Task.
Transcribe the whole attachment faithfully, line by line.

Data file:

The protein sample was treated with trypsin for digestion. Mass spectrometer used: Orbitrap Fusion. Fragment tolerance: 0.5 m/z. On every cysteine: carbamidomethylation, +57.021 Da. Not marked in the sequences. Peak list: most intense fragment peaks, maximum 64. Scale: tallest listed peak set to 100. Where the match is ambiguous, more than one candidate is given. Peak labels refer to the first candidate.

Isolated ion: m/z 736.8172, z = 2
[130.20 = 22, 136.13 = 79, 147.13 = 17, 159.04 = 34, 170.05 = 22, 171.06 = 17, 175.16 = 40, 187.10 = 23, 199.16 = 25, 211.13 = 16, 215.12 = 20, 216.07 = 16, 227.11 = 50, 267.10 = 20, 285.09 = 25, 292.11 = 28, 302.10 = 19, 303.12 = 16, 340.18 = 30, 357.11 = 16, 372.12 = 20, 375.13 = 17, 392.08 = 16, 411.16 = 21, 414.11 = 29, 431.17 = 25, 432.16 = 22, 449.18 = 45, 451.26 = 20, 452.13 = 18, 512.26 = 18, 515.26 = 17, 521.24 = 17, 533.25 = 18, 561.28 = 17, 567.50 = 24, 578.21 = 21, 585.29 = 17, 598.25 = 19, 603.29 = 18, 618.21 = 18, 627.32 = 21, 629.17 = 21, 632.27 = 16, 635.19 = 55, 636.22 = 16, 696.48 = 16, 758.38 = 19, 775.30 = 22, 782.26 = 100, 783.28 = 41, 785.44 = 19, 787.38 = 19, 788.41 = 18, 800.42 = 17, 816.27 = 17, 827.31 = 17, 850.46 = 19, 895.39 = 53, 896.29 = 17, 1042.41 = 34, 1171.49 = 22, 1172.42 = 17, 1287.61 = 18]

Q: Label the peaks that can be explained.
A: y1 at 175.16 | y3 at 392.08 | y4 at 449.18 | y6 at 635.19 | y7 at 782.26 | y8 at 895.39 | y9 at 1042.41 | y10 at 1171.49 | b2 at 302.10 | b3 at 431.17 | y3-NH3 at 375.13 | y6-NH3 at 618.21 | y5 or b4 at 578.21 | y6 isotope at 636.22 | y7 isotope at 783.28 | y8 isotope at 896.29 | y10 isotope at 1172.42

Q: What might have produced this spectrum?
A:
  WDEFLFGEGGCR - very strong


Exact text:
The protein sample was treated with trypsin for digestion. Mass spectrometer used: Orbitrap Fusion. Fragment tolerance: 0.5 m/z. On every cysteine: carbamidomethylation, +57.021 Da. Not marked in the sequences. Peak list: most intense fragment peaks, maximum 64. Scale: tallest listed peak set to 100. Where the match is ambiguous, more than one candidate is given. Peak labels refer to the first candidate.

Isolated ion: m/z 736.8172, z = 2
[130.20 = 22, 136.13 = 79, 147.13 = 17, 159.04 = 34, 170.05 = 22, 171.06 = 17, 175.16 = 40, 187.10 = 23, 199.16 = 25, 211.13 = 16, 215.12 = 20, 216.07 = 16, 227.11 = 50, 267.10 = 20, 285.09 = 25, 292.11 = 28, 302.10 = 19, 303.12 = 16, 340.18 = 30, 357.11 = 16, 372.12 = 20, 375.13 = 17, 392.08 = 16, 411.16 = 21, 414.11 = 29, 431.17 = 25, 432.16 = 22, 449.18 = 45, 451.26 = 20, 452.13 = 18, 512.26 = 18, 515.26 = 17, 521.24 = 17, 533.25 = 18, 561.28 = 17, 567.50 = 24, 578.21 = 21, 585.29 = 17, 598.25 = 19, 603.29 = 18, 618.21 = 18, 627.32 = 21, 629.17 = 21, 632.27 = 16, 635.19 = 55, 636.22 = 16, 696.48 = 16, 758.38 = 19, 775.30 = 22, 782.26 = 100, 783.28 = 41, 785.44 = 19, 787.38 = 19, 788.41 = 18, 800.42 = 17, 816.27 = 17, 827.31 = 17, 850.46 = 19, 895.39 = 53, 896.29 = 17, 1042.41 = 34, 1171.49 = 22, 1172.42 = 17, 1287.61 = 18]

Q: Label the peaks that can be explained.
A: y1 at 175.16 | y3 at 392.08 | y4 at 449.18 | y6 at 635.19 | y7 at 782.26 | y8 at 895.39 | y9 at 1042.41 | y10 at 1171.49 | b2 at 302.10 | b3 at 431.17 | y3-NH3 at 375.13 | y6-NH3 at 618.21 | y5 or b4 at 578.21 | y6 isotope at 636.22 | y7 isotope at 783.28 | y8 isotope at 896.29 | y10 isotope at 1172.42

Q: What might have produced this spectrum?
A:
  WDEFLFGEGGCR - very strong